Did ISIS' chemical weapons come from Saddam Hussein's WMD stockpiles in Iraq? Some defense officials are allegedly claiming this is the case, which may put the actions of former U.S. President George W. Bush in a whole new light.
In a related report by the Inquisitr, while ISIS' chemical weapons may be dangerous, with DAESH having access to old stockpiles of Saddam Hussein's weapons of mass destruction, another possibility is creating a functioning nuclear weapon. Seeking to answer this question, some experts have discussed whether it is technically possible to retrofit one of Iraq's WMD stockpiles in order to create a nuke.
Fast forward to 2015 and German Army troops have begun reporting ISIS' chemical weapons attacks. A senior official from the Kurdish Peshmerga soldiers, who are fighting back against the Islamic State in Iraq, said the "Peshmerga forces in the Makhmur area 50 kilometers west of the city of Arbil were attacked with Katyusha rockets filled with chlorine." It is said some of the previous attacks documented in June left troops with symptoms such as "burning of the throat, eyes and nose, severe headaches, muscle pain, impaired concentration and mobility, and vomiting."
The Pentagon is investigating reports about ISIS' chemical weapons.
"We continue to take these and all allegations of chemical weapons use very seriously," said Pentagon spokesman Navy Captain Jeff Davis.
Another senior U.S. official was quoted as saying, "We have credible information that the agent used in the attack was mustard [gas]."
According to the Times of Israel, White House spokesman Alistair Baskey said if reports of ISIS' chemical weapons are true, then DAESH has violated the rules of war.
"We continue to monitor these reports closely, and would further stress that any use of chemicals or biological material as a weapon is completely inconsistent with international standards and norms regarding such capabilities," he said.
Some believe ISIS' chemical weapons were probably taken from the Syrian weapons stockpiles of Bashar Assad. But Fox News claims U.S. officials believe it's possible that "ISIS had taken the mustard gas from old weapons stockpiles that belonged to former Iraqi leader Saddam Hussein and weren't destroyed."
This is a controversial claim since some have claimed former U.S. President George W Bush lied about Iraq's WMD programs. In 2014, Bush said that "the danger we were concerned about was that the weapons would be put into the hands of terrorist groups that would come and make attacks of 9/11 pale in comparison."
After Bob Woodward spent 18 months investigating whether or not Bush lied about his motives for starting the Iraq War, the journalist said, "[T]here was no lie in this that I could find."
After Iraq was occupied, reports from the CIA in 2005 concluded they found much of Iraq's WMD development programs, which included a very limited development nuclear weapons program, 550 metric tons of yellowcake uranium dating from before 1991, maintenance of dual-usage chemical weapons technology, and an unexpected air force buried in the sand. In addition, over time it was revealed that the U.S. military had discovered many small caches of chemical weapons all over Iraq. The New York Times also reported that "more than 2,400 nerve-agent rockets [were] unearthed in 2006 at a former Republican Guard compound," yet "the Pentagon continued to withhold data, leaving the public misinformed as discoveries of chemical weapons accelerated sharply."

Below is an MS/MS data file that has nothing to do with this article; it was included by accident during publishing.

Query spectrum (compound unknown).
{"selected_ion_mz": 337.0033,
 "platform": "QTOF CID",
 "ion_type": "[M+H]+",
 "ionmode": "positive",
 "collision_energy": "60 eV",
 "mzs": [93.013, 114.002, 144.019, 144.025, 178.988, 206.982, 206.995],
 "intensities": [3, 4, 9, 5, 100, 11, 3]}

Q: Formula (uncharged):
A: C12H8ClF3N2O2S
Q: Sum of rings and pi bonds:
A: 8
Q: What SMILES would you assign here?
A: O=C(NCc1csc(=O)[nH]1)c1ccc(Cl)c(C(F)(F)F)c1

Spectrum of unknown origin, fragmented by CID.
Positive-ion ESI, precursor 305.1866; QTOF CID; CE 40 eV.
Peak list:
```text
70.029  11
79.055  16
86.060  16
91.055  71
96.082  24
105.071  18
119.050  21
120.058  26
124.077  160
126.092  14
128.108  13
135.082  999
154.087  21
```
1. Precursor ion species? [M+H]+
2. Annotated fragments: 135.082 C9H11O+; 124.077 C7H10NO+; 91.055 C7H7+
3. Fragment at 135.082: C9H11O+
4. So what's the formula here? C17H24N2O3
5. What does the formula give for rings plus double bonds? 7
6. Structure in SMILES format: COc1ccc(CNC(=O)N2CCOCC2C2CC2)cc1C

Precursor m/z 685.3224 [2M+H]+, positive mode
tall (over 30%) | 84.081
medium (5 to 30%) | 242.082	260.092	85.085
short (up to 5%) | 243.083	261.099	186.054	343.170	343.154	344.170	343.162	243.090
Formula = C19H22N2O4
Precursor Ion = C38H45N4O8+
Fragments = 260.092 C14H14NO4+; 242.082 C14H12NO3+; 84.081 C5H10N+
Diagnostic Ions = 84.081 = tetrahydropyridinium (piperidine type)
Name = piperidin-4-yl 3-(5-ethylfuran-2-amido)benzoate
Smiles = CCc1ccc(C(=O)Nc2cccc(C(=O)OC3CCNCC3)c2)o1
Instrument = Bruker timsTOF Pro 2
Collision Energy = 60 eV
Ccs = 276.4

What some question now is whether ISIS' chemical weapons seized from Iraq are even usable. In July of 2014, ISIS' chemical weapons stockpiles were known to include a former chemical weapons facility in Muthanna, Iraq. According to the Guardian, the area included two bunkers, one of which "contained 2,500 sarin-filled 122mm chemical rockets produced and filled before 1991, and about 180 tonnes of sodium cyanide, a very toxic chemical and a precursor for the warfare agent tabun." The other WMD bunker included "2,000 empty 155mm artillery shells contaminated with the chemical warfare agent mustard, 605 one-tonne mustard containers with residues, and heavily contaminated construction material."
At the time, U.S. state department spokeswoman Jen Psaki claimed the bunkers "don't include intact chemical weapons... and would be very difficult, if not impossible, to safely use this for military purposes or, frankly, to move it." But as the Islamic State continues to push forward in both Syria and Iraq, it is possible they will seize even more WMD facilities. In addition, some experts also say ISIS' WMD development may advance beyond small attacks.
"Although these chemical attacks appear to be test cases, we expect IS construction skills to advance rapidly as they have for other IEDS (improvised explosive devices)," said Emmanuel Deisser, managing director at Sahan Research.
Do you think George W. Bush was justified in pursuing the Iraq war based upon evidence of ISIS' chemical weapons?
[Photo by: Adam Bettcher/Getty Images for the Starkey Hearing Foundation]